GRAHAM GOOCH'S TEST CRICKET
Audiogenic, 8.95 cass, joystick only


Cricket simulations on the 64 have been few and far between, and apart from Tim Love's Cricket and Ian Botham's there have been no really notable ones.

Cricket simulations are quite a difficult thing to do, since the game itself is a slow and leisurely one (despite recent developments in one day cricket and equipping players with futuristic protective clothing to induce a feeling of fast danger into the game), but Audiogenic have added a little action to spice it up.

GG's TC has two playing modes -- simulation and arcade. With simulation, one or two players can play, but in arcade mode it's only the one player that can take part. When you want to play you first have to decide how long the match will actually be; 40, 55 or 60 overs each side. If you're in arcade mode then there's a choice of nine levels on the computer to battle against. There's a squad of twenty men from which to choose your team, although you have to be careful to choose all the correct members of the team (ie skills in wicket keeping, bowling, batting etc), otherwise the team can't play properly.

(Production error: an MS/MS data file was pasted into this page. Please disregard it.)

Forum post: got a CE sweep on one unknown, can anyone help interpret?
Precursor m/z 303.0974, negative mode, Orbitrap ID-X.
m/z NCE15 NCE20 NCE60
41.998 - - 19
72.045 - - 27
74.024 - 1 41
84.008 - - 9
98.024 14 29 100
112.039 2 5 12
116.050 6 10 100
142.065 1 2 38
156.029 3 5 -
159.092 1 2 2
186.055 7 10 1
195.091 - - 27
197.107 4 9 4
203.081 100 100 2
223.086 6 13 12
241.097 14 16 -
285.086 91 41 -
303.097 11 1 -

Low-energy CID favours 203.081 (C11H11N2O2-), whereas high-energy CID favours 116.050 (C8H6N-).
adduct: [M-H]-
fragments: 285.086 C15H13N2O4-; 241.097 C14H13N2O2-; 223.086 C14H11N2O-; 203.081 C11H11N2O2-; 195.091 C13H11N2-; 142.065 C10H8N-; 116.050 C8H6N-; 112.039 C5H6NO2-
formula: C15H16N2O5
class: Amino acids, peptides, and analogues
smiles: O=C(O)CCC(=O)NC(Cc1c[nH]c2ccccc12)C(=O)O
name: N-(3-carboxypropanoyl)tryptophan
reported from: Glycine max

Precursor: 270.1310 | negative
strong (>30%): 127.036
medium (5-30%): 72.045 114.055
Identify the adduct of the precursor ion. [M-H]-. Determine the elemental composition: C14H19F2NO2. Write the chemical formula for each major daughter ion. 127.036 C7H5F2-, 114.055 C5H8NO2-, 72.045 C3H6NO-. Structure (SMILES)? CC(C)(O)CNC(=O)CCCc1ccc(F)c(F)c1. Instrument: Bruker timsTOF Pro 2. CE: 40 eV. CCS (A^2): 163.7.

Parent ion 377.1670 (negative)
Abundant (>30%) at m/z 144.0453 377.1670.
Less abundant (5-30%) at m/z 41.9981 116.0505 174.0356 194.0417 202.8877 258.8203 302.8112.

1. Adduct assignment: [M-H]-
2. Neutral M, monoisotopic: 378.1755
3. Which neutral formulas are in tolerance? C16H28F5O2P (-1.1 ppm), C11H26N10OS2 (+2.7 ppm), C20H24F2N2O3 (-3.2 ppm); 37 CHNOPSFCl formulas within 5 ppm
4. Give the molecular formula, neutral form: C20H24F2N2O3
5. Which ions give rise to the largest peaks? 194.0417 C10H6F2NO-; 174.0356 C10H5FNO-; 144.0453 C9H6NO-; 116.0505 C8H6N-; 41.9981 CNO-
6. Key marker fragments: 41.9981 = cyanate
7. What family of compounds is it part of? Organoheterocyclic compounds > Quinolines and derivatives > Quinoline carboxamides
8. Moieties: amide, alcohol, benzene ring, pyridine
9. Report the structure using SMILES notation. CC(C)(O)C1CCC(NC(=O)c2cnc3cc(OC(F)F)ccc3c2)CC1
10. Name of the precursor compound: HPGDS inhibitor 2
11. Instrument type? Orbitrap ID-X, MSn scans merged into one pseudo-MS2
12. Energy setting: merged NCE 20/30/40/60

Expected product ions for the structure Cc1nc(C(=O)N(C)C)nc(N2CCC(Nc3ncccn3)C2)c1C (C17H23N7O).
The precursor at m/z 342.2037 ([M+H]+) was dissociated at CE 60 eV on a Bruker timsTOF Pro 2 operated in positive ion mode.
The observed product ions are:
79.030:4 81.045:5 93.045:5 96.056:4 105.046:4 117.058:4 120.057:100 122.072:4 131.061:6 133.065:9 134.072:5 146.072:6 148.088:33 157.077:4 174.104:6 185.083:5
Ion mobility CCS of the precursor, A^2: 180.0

When you choose simulation you don't actually take part as such. You can choose your team with fast/slow bowlers etc and can make tactical changes within your team, but once started it becomes a sit-back-and-watch strategy game with some interaction. If you are bowling, then you can choose between the bowler attacking on the offside or the legside. If you're batting, then you can choose between defensive, normal, or aggressive play.

Arcade mode is entirely different, you actually take part in a test and bat and bowl as in real life. When bowling you have to move the joystick from side to side 'Decathlon' style to make your bowler deliver a fast and hard ball. If you want a slow delivery then just slow up the toggling for a bit.

When you bat, you have to manoeuvre the batsman to a good position and strike the ball by a timely press on the fire button. If you get your stroke right then you'll knock the ball for some runs. Get it spot on and you get a four or even a six.